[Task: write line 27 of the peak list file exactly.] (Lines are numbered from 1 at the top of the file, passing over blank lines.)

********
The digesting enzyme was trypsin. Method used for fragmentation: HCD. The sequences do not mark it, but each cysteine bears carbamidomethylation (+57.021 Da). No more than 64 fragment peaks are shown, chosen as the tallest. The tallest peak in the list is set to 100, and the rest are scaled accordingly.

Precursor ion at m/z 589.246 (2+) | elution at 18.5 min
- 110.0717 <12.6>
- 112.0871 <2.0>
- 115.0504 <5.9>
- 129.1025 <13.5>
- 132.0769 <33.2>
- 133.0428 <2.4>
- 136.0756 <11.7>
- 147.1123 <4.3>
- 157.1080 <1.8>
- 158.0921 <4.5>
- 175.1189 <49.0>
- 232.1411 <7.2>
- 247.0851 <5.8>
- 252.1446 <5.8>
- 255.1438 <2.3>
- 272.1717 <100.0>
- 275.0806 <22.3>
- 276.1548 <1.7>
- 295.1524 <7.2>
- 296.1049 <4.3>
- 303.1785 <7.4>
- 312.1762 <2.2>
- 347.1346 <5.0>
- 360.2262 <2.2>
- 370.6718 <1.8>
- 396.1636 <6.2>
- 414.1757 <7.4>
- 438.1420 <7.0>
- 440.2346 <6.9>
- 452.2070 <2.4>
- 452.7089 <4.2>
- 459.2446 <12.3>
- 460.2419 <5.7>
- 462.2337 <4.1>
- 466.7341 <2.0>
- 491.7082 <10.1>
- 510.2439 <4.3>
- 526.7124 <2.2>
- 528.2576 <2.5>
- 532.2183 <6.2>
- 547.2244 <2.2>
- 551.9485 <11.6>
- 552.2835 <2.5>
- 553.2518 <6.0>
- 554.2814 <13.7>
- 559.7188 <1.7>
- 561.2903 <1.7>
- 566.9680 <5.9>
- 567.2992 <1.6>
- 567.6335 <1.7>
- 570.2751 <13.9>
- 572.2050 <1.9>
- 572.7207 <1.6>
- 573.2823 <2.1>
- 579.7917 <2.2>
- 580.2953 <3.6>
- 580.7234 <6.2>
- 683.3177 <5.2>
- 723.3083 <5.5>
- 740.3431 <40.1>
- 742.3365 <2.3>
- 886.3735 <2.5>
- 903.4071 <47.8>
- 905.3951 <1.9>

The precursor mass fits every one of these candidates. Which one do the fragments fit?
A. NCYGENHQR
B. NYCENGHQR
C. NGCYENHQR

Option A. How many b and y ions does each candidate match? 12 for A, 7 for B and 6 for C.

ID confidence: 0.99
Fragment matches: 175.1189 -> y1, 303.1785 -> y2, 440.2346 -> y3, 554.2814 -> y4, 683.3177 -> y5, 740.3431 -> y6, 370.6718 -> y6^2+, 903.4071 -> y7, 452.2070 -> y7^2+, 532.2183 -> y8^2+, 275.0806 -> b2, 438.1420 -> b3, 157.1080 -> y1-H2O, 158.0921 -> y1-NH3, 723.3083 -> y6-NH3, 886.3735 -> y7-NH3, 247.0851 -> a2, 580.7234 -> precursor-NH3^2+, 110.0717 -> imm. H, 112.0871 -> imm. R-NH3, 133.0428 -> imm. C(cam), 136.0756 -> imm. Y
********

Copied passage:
- 370.6718 <1.8>